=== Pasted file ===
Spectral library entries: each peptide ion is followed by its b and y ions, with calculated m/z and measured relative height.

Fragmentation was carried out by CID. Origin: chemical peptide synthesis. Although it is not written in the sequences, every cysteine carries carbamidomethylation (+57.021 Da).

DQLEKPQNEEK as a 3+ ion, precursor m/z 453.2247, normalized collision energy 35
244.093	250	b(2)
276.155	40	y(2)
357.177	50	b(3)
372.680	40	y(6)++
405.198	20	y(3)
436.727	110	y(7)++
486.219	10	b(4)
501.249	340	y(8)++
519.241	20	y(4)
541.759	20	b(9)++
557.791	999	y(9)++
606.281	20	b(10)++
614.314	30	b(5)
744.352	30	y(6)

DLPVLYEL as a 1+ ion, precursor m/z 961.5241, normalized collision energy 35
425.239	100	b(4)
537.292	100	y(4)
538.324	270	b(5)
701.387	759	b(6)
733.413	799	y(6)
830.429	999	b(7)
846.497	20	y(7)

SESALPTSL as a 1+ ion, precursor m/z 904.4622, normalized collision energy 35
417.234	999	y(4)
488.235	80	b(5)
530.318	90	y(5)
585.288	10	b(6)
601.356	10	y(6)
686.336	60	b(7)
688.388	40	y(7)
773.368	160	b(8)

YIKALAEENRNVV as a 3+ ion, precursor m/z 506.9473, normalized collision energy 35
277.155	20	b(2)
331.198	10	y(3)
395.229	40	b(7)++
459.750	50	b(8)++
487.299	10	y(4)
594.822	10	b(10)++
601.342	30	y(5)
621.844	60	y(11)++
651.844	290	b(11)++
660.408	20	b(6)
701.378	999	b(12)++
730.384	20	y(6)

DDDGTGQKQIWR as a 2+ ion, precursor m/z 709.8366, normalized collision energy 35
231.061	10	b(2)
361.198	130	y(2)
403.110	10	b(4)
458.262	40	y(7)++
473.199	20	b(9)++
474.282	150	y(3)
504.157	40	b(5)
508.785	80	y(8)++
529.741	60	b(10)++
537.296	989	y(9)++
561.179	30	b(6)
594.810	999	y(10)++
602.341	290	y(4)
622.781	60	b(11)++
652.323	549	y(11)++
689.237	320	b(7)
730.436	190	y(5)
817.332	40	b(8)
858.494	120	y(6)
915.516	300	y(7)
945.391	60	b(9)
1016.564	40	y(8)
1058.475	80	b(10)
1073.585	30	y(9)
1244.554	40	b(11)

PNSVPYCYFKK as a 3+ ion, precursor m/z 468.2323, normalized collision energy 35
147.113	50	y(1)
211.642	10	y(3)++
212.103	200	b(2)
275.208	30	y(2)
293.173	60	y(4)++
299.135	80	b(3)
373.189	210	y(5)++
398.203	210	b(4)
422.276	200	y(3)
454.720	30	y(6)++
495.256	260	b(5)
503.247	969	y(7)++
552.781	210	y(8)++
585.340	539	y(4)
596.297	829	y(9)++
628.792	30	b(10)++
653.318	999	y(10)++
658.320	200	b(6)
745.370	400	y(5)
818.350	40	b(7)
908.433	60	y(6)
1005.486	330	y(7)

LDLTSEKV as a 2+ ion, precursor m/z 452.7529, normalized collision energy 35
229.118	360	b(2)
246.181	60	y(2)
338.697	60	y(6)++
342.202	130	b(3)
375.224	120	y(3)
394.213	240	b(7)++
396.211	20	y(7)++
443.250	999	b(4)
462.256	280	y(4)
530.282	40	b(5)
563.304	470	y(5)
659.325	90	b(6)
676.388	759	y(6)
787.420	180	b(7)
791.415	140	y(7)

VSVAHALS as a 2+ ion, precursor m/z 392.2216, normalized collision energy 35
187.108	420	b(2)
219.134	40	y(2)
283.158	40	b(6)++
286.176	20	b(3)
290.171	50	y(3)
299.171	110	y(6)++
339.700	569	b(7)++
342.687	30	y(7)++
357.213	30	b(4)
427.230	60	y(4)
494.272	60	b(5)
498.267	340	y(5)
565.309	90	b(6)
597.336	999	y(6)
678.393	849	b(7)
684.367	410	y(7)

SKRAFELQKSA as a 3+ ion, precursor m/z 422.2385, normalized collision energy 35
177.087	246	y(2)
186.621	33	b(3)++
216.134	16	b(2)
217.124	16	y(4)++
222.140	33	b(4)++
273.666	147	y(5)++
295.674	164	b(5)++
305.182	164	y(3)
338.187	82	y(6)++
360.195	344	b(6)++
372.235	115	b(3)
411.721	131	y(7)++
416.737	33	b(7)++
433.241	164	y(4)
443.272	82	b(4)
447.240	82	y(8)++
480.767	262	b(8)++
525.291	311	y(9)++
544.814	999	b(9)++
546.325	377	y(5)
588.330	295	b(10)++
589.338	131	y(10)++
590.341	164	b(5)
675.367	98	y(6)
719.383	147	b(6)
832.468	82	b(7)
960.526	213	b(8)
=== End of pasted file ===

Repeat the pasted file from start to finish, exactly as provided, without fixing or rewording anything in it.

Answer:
Spectral library entries: each peptide ion is followed by its b and y ions, with calculated m/z and measured relative height.

Fragmentation was carried out by CID. Origin: chemical peptide synthesis. Although it is not written in the sequences, every cysteine carries carbamidomethylation (+57.021 Da).

DQLEKPQNEEK as a 3+ ion, precursor m/z 453.2247, normalized collision energy 35
244.093	250	b(2)
276.155	40	y(2)
357.177	50	b(3)
372.680	40	y(6)++
405.198	20	y(3)
436.727	110	y(7)++
486.219	10	b(4)
501.249	340	y(8)++
519.241	20	y(4)
541.759	20	b(9)++
557.791	999	y(9)++
606.281	20	b(10)++
614.314	30	b(5)
744.352	30	y(6)

DLPVLYEL as a 1+ ion, precursor m/z 961.5241, normalized collision energy 35
425.239	100	b(4)
537.292	100	y(4)
538.324	270	b(5)
701.387	759	b(6)
733.413	799	y(6)
830.429	999	b(7)
846.497	20	y(7)

SESALPTSL as a 1+ ion, precursor m/z 904.4622, normalized collision energy 35
417.234	999	y(4)
488.235	80	b(5)
530.318	90	y(5)
585.288	10	b(6)
601.356	10	y(6)
686.336	60	b(7)
688.388	40	y(7)
773.368	160	b(8)

YIKALAEENRNVV as a 3+ ion, precursor m/z 506.9473, normalized collision energy 35
277.155	20	b(2)
331.198	10	y(3)
395.229	40	b(7)++
459.750	50	b(8)++
487.299	10	y(4)
594.822	10	b(10)++
601.342	30	y(5)
621.844	60	y(11)++
651.844	290	b(11)++
660.408	20	b(6)
701.378	999	b(12)++
730.384	20	y(6)

DDDGTGQKQIWR as a 2+ ion, precursor m/z 709.8366, normalized collision energy 35
231.061	10	b(2)
361.198	130	y(2)
403.110	10	b(4)
458.262	40	y(7)++
473.199	20	b(9)++
474.282	150	y(3)
504.157	40	b(5)
508.785	80	y(8)++
529.741	60	b(10)++
537.296	989	y(9)++
561.179	30	b(6)
594.810	999	y(10)++
602.341	290	y(4)
622.781	60	b(11)++
652.323	549	y(11)++
689.237	320	b(7)
730.436	190	y(5)
817.332	40	b(8)
858.494	120	y(6)
915.516	300	y(7)
945.391	60	b(9)
1016.564	40	y(8)
1058.475	80	b(10)
1073.585	30	y(9)
1244.554	40	b(11)

PNSVPYCYFKK as a 3+ ion, precursor m/z 468.2323, normalized collision energy 35
147.113	50	y(1)
211.642	10	y(3)++
212.103	200	b(2)
275.208	30	y(2)
293.173	60	y(4)++
299.135	80	b(3)
373.189	210	y(5)++
398.203	210	b(4)
422.276	200	y(3)
454.720	30	y(6)++
495.256	260	b(5)
503.247	969	y(7)++
552.781	210	y(8)++
585.340	539	y(4)
596.297	829	y(9)++
628.792	30	b(10)++
653.318	999	y(10)++
658.320	200	b(6)
745.370	400	y(5)
818.350	40	b(7)
908.433	60	y(6)
1005.486	330	y(7)

LDLTSEKV as a 2+ ion, precursor m/z 452.7529, normalized collision energy 35
229.118	360	b(2)
246.181	60	y(2)
338.697	60	y(6)++
342.202	130	b(3)
375.224	120	y(3)
394.213	240	b(7)++
396.211	20	y(7)++
443.250	999	b(4)
462.256	280	y(4)
530.282	40	b(5)
563.304	470	y(5)
659.325	90	b(6)
676.388	759	y(6)
787.420	180	b(7)
791.415	140	y(7)

VSVAHALS as a 2+ ion, precursor m/z 392.2216, normalized collision energy 35
187.108	420	b(2)
219.134	40	y(2)
283.158	40	b(6)++
286.176	20	b(3)
290.171	50	y(3)
299.171	110	y(6)++
339.700	569	b(7)++
342.687	30	y(7)++
357.213	30	b(4)
427.230	60	y(4)
494.272	60	b(5)
498.267	340	y(5)
565.309	90	b(6)
597.336	999	y(6)
678.393	849	b(7)
684.367	410	y(7)

SKRAFELQKSA as a 3+ ion, precursor m/z 422.2385, normalized collision energy 35
177.087	246	y(2)
186.621	33	b(3)++
216.134	16	b(2)
217.124	16	y(4)++
222.140	33	b(4)++
273.666	147	y(5)++
295.674	164	b(5)++
305.182	164	y(3)
338.187	82	y(6)++
360.195	344	b(6)++
372.235	115	b(3)
411.721	131	y(7)++
416.737	33	b(7)++
433.241	164	y(4)
443.272	82	b(4)
447.240	82	y(8)++
480.767	262	b(8)++
525.291	311	y(9)++
544.814	999	b(9)++
546.325	377	y(5)
588.330	295	b(10)++
589.338	131	y(10)++
590.341	164	b(5)
675.367	98	y(6)
719.383	147	b(6)
832.468	82	b(7)
960.526	213	b(8)